Is there a bias against husbands in relation to spousal support? Should there be a time limit on spousal support? Is divorce law outdated? Should co-habiting couples be given the same rights as married couples? Can you have a “fault free” divorce? In the latest family law guest blog for Harrogate Mumbler, Raworths Family Law share their insights into these controversial topics.
“You may have seen on Good Morning Britain in recent weeks and in recent press, reports of comments that have been made by one of England’s most senior family Judges, Mr Justice Munby. President of The Family Division of the High Court, Mr Munby has commented on three areas of law that can cause significant confusion for people who are looking to divorce and for cohabitees who separate.
Sir Munby is reported to have said that the law that surrounds marriage and the provisions for separation following marriage is due an overhaul. He continues, that he believes the law to be outdated, specifically in relation to the belief that a spouse should pay the other spouse maintenance for life.
From my experience of family law over the last 18 years, it would seem Mr Munby is not alone in holding this view with a number of judges sharing a similar opinion. Reinforcing this, I have seen a noticeable shift in judgements towards spousal maintenance only being paid for a fixed period. Sir Munby’s recent comments echo this in his call for equality for divorcees when spousal maintenance payments are to be made.
The comments made by Sir Munby seem to be prompted by a bias against husbands where favourable settlements are being made for a wife. Often the cases that make the headlines are those where a wife of a very wealthy husband is awarded a headline-grabbing sum in spousal maintenance. However, my experience is that an award for spousal maintenance is assessed on the basis of what both parties need and the sex of the person is not the primary consideration. As times have changed and we have moved away from the stereotypical 1950’s housewife, many wives and mothers work to support the family and this in turn has created a shift in how spousal maintenance is viewed by the Court.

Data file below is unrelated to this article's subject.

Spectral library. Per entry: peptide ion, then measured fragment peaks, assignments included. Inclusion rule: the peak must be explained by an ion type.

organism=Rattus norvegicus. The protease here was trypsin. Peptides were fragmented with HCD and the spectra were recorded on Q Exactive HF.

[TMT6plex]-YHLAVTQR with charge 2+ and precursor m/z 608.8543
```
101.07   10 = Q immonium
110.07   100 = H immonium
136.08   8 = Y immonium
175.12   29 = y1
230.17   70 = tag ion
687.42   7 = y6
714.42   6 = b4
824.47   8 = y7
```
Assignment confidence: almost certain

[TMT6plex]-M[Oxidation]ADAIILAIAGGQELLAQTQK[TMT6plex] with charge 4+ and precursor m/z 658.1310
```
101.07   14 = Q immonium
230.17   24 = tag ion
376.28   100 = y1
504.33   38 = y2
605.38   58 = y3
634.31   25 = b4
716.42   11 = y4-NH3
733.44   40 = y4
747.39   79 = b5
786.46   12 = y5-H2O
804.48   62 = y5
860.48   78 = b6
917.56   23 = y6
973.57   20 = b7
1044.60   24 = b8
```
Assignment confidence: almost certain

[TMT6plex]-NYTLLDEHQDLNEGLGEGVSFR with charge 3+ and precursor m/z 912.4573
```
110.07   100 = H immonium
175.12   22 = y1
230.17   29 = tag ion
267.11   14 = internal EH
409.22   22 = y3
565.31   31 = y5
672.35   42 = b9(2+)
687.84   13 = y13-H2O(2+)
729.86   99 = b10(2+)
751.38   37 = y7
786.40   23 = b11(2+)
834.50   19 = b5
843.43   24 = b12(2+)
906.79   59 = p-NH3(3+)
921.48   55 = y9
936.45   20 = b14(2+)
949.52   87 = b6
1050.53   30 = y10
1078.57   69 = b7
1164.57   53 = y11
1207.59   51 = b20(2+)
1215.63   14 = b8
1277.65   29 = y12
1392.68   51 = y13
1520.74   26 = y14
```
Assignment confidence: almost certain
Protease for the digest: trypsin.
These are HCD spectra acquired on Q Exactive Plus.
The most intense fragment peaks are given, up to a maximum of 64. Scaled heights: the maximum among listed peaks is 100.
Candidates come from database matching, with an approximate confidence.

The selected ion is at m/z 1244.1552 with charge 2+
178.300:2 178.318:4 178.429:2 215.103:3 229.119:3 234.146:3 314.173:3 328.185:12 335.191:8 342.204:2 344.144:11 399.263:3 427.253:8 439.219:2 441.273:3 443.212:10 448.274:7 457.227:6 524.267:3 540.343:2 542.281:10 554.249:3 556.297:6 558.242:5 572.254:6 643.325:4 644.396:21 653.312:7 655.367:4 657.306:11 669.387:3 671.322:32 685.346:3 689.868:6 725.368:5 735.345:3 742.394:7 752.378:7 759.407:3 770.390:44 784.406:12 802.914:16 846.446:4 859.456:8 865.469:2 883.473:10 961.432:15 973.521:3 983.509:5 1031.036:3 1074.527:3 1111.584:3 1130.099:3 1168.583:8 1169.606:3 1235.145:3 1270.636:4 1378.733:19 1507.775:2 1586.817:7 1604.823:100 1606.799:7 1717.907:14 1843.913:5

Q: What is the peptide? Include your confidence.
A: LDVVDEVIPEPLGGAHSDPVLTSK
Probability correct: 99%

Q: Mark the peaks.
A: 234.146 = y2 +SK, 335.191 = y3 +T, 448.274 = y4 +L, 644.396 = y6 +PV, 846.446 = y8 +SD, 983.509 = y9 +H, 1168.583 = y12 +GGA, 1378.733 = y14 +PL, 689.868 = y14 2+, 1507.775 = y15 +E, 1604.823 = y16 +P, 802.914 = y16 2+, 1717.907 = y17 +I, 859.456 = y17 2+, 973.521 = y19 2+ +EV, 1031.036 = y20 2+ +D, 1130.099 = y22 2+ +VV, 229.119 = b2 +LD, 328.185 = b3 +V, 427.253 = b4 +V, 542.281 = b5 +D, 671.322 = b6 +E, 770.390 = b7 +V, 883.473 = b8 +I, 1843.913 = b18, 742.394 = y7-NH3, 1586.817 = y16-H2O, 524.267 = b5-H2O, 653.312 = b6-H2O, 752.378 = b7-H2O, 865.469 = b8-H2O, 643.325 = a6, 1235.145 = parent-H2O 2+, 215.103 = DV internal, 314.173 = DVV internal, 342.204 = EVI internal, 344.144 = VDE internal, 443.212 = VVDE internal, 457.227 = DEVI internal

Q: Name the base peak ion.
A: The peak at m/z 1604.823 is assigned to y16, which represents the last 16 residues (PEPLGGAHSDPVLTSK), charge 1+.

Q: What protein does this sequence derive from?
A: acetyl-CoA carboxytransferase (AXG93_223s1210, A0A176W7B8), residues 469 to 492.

This shift in emphasis is something that has again been confirmed and reported in the recently in the press (12 April 2018) as a wife who was receiving £175,000 per year spousal maintenance for life applied for an increased payment taking the yearly sum to £198,000. This claim was not only rejected but the original order for £175,000 per year for life was removed and replaced with an order providing a payment for only 3 years.
Sir Munby also commented that cohabitees should have the same status as married couples. Over the years, there has been constant debate around this issue and as the law stands today, cohabitees do not have the same rights as married couples; far from it. In general terms, each cohabitee retains their own assets, debts and income and they can make no claim against the other except in relation to items that are jointly owned. Sir Munby commented that the current lack of law surrounding cohabiting couples left women ‘condemned to injustice’.
There are two schools of thought in respect of this. One being that if a relationship is committed, for example over a period of over 2 years, or where there are children, then it is only fair that certain rights are acquired. That said, others would argue that to grant the same or similar rights to cohabitees as you would to married couples is unjust and serves to provide cohabitees the privilege of marriage without showing the same commitment.
Putting these arguments to one side, it is clear that there is much misconception around ‘common law partners’ and consequently many cohabitees find themselves in very difficult financial circumstances upon separation, with no remedy available in law.
Finally, Sir Munby argued that fault free divorce should be introduced. You may have seen my previous blog on this very topic and I agree that a fault free divorce would assist divorcing couples by reducing acrimony and help a couple work together to find solutions.
He went on to comment that reforms were ‘necessary and inevitable’ and it will be interesting to see what changes might be introduced. Having said that the law is slow to move and even slower to change, so unfortunately, I think we might be watching this space for some time to come.
Reform in many areas would be welcome but it often feels that as family law professionals we are waiting for the law to catch up. However many couples want more certainty and we are seeing an ever-increasing rise in pre-nuptial and cohabitation agreements. Couples are increasingly trying to find their own solutions and these agreements can be invaluable in providing a fair and reasonable outcome for a couple which can then often be taken into account by a Judge.
If you would like to discuss any family law issues that might be affecting you please contact Carmelita, on 01423 566666 or firstname.lastname@example.org